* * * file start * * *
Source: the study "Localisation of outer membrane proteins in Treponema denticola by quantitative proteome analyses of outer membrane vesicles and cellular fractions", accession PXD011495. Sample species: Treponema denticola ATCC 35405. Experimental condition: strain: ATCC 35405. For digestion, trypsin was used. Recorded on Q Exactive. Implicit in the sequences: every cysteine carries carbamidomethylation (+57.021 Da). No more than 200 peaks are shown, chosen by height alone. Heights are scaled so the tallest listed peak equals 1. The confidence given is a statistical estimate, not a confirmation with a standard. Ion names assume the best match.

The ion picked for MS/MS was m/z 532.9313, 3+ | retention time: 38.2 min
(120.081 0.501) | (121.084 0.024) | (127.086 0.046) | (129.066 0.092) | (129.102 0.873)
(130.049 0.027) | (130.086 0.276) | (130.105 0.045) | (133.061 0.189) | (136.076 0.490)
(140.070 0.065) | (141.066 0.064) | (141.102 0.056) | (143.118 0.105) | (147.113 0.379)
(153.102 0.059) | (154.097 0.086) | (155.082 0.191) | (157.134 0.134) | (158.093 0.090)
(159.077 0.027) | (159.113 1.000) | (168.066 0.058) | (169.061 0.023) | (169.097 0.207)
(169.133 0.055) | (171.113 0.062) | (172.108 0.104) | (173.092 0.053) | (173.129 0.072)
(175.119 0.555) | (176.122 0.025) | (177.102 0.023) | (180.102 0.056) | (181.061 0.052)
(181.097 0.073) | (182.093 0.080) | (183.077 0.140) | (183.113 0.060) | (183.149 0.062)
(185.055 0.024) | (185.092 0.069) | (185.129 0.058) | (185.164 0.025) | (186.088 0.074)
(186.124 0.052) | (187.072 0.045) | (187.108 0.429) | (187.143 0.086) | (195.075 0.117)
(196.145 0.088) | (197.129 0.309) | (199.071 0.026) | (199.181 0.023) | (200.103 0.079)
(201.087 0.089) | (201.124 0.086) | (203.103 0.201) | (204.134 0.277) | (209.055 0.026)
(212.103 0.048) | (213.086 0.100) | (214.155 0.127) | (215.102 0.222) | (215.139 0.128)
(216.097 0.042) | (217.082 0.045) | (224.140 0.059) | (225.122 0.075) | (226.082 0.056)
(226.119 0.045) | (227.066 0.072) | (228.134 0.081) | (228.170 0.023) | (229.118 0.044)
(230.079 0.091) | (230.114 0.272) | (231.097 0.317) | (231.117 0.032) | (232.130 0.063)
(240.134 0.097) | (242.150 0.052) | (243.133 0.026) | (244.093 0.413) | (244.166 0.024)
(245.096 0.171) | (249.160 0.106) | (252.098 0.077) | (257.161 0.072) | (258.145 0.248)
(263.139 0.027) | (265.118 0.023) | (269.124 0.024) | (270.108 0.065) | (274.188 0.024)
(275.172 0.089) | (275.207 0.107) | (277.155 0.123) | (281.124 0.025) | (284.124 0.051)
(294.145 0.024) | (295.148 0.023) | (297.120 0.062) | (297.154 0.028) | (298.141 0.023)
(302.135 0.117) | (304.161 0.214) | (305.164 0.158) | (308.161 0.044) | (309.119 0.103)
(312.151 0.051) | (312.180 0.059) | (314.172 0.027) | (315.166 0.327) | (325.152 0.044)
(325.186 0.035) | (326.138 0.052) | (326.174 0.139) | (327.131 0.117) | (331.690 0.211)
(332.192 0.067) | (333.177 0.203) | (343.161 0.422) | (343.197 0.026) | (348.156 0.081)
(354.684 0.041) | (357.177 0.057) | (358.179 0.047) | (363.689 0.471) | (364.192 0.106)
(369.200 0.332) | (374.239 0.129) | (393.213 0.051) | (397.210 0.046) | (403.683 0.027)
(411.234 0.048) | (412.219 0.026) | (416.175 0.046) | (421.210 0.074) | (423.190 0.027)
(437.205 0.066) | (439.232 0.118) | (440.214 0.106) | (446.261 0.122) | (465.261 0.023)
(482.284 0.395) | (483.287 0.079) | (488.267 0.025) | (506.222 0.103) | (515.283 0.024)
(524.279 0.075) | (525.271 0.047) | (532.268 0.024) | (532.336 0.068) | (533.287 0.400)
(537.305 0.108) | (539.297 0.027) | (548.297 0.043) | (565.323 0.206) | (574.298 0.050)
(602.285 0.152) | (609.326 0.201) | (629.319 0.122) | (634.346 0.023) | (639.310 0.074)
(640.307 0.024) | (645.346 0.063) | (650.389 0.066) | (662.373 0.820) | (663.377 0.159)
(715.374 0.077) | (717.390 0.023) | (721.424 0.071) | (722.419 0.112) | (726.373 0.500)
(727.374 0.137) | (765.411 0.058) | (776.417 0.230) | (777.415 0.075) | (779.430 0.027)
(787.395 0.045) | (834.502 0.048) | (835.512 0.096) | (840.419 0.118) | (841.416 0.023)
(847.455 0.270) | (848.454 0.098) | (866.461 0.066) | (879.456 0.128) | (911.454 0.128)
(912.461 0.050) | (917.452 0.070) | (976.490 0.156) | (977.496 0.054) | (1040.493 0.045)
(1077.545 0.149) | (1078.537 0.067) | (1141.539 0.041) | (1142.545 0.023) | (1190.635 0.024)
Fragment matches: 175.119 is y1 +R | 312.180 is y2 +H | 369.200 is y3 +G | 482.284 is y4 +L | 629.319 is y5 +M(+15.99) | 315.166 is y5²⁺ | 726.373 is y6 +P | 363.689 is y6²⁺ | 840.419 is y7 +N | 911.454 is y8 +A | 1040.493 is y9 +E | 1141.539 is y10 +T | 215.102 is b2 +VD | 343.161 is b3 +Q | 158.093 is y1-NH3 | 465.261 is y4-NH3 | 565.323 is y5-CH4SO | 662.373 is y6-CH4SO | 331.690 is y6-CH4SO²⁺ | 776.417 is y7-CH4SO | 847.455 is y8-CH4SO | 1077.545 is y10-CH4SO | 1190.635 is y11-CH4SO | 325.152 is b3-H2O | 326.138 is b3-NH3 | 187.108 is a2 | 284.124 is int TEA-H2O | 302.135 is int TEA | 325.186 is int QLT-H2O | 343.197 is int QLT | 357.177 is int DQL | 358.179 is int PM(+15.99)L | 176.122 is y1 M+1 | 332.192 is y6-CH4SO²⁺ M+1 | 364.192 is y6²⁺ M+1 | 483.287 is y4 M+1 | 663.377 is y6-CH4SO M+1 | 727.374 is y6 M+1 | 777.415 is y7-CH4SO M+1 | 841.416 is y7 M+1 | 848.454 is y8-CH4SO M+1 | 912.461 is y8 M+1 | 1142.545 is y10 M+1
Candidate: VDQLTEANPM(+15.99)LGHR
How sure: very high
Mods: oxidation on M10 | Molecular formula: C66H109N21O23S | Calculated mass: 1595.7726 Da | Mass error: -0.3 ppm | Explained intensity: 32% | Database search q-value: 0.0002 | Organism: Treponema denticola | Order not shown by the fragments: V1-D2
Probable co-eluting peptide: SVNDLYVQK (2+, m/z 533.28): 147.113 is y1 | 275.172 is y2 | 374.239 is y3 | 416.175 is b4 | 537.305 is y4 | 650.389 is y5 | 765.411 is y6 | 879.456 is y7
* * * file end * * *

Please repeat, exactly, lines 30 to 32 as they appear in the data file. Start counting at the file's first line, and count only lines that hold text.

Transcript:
(411.234 0.048) | (412.219 0.026) | (416.175 0.046) | (421.210 0.074) | (423.190 0.027)
(437.205 0.066) | (439.232 0.118) | (440.214 0.106) | (446.261 0.122) | (465.261 0.023)
(482.284 0.395) | (483.287 0.079) | (488.267 0.025) | (506.222 0.103) | (515.283 0.024)